beer for breakfast?

not sure how to make this fit into ars magica but here goes:in meadeval england they often had beer with breakfast.

AFAIK, this is true, and was common throughout Europe.

Fact is, Beer was safe to drink. Milk and Water could potentially kill you with germiness.

This sort of "beer" is nothing like our own today, or rarely. It was more like an oatmeal milkshake, but more watery.

Kind of like some of the modern coffee alternatives, with toasted grains, like Postum, Pero or Roma, if you know those.

Not entirely, not like you'd get the two confused, but toward that sort of taste.

Ah, but still alcoholic! Beer in Northern Europe, wine in Southern Europe.

In part for the reason mentioned above, that the alcohol would kill many of the things in the local water that would make you sick, but also because it was a good way to store food value for long periods without it going bad.

The idea of beer was to have "drinkable grains" or "liquid bread" and so was brewed thick.

I've actually had a warm bottle of Oatmeal Stout for breakfast. We were car camping, and it was that or some pink and white Mother's animal crackers, and I don't do "sweet" for breakfast. (Had those for lunch.)

It was different, but pretty good. (Hit a bit hard on an empty stomach, I will admit)

This past summer I just saw a history of beer show on a Discovery Channel's Modern Marvels show or something, too. I'll have to see if it's still in the pile somewhere.

I do recall early beer or lagers were quite different. It wasn't your modern Pilsner. Not that I would know what a continental and authentic Pilsner would taste like. :wink:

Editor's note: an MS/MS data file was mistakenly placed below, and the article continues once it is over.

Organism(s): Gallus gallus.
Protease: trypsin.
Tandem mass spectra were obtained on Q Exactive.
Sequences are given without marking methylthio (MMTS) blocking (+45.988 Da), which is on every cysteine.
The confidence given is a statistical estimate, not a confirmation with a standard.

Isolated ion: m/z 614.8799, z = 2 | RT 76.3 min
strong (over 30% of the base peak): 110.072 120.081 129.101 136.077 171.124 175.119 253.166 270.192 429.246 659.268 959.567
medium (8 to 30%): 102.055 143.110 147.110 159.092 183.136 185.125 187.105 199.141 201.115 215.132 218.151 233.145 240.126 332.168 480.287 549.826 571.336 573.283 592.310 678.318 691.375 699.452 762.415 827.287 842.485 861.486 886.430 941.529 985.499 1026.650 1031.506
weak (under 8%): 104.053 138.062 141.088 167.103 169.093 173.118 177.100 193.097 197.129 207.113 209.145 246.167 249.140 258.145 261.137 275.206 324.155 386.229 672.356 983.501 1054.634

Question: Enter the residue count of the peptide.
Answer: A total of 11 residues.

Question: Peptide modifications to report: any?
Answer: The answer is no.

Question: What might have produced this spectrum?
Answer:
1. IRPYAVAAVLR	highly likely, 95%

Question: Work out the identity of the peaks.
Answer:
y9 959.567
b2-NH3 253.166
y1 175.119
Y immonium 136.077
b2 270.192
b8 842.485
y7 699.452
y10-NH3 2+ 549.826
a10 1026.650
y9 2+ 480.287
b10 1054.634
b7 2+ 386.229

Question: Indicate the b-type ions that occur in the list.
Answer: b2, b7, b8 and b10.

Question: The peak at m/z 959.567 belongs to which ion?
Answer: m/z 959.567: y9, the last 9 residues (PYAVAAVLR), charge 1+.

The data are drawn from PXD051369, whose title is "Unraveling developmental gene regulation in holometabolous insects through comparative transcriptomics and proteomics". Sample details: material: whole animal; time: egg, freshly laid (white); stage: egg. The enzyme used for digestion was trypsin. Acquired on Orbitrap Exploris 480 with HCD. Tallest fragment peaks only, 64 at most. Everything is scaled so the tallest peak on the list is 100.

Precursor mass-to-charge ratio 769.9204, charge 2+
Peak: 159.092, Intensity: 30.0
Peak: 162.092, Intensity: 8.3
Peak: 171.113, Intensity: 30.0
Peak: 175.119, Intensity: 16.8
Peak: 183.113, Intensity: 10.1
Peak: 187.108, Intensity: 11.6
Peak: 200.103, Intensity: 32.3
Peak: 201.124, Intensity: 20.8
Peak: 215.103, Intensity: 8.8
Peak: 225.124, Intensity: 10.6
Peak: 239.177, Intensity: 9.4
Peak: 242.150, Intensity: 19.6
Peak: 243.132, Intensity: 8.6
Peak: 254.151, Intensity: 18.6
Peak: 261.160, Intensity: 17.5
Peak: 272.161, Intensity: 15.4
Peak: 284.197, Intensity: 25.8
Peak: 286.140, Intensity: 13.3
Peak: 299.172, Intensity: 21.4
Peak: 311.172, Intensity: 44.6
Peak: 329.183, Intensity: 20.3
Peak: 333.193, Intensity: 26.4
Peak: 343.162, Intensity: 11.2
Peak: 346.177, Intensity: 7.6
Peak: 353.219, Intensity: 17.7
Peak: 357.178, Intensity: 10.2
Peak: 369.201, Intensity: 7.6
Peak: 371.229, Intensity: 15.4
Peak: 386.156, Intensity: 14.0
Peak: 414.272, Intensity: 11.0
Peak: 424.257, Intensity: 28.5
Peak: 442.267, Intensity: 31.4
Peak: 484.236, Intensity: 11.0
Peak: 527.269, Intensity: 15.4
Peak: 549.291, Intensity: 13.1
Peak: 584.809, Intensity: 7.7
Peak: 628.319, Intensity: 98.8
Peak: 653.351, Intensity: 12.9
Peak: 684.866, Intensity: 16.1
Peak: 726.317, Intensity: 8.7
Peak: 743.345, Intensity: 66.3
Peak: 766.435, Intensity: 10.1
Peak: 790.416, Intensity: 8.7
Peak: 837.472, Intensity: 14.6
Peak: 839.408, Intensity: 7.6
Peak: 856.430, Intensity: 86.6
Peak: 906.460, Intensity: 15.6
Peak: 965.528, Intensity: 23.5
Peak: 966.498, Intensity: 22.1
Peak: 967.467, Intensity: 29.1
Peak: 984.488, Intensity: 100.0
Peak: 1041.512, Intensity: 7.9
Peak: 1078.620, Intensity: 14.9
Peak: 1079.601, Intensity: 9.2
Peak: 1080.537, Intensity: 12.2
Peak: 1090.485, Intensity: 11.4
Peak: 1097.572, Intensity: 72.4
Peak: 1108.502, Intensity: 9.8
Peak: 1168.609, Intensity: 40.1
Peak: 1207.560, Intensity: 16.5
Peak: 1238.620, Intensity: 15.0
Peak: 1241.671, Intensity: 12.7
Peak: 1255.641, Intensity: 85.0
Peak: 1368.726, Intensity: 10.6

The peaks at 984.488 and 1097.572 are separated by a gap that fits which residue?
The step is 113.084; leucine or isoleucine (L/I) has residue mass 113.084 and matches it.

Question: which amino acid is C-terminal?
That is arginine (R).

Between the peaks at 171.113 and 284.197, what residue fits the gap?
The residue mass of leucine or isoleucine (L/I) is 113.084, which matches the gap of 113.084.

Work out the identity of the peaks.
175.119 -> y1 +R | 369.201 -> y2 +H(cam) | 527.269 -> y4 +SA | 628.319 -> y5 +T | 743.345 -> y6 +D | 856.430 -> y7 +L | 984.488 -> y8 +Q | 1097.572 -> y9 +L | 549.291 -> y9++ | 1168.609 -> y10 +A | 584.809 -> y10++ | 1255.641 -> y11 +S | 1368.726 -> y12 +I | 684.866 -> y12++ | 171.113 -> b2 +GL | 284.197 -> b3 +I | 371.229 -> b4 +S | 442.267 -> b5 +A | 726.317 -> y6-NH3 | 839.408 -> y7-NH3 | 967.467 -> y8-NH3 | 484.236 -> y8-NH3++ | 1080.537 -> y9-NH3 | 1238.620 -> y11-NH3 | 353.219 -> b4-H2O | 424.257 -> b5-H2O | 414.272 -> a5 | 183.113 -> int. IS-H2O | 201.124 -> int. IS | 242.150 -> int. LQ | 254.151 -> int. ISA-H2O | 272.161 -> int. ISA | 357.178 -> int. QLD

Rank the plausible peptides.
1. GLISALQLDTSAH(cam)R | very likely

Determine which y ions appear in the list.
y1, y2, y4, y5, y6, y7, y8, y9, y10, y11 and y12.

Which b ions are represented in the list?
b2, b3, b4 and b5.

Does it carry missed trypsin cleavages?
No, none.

Well, can you imagine how cranky a magus would be if he woke up in the morning and couldn't get himself a beer? :wink:

As to using it in a game: say a young, cloistered magus fresh out of Gauntlet (that is, a typical PC) joins the covenant. On the first morning a grog knocks on his door and says "Here's your beer, sir." Then the grog gets all confused when the magus acts surprised. :wink:

Darn. I wish I had said:

Subject title: Beer for breakfast?

A: Yes, please. :slight_smile:

I remember a reference, not sure if it was in Harn Manor 3rd or on the History Channels history of beer, that midieval beer only kept for a couple of weeks after brewing.

I also remember in Harn manor that there was some form of triple brewing process that resulted in 1) the Good Stuff 2) the Bad Stuff and 3) the barely alcoholic stuff. Beer for break feast might fall into category 3.


A quick Google search turned up a nice link:

to the priceless medieval quote about drinking beer and going to Heaven, I add

I woke up in the morning and I got myself a beer. -- The Doors, "Roadhouse Blues"

You've been drinking brew for breakfast. -- The Clash, "Rudie Can't Fail"

"Beer is not - contrary to all the talk - a benevolent drink. The more I drink the less I am with full possession of my faculties." Odin according to the Havamaal.

Beer did come in a very wide selection. From the Danish Middle Ages I've heard of these broad cathegories: herreøl, svendeøl, spiseøl, madøl, juletønde, skibsøl, efterøl, kavant, flædie and drinkebeer.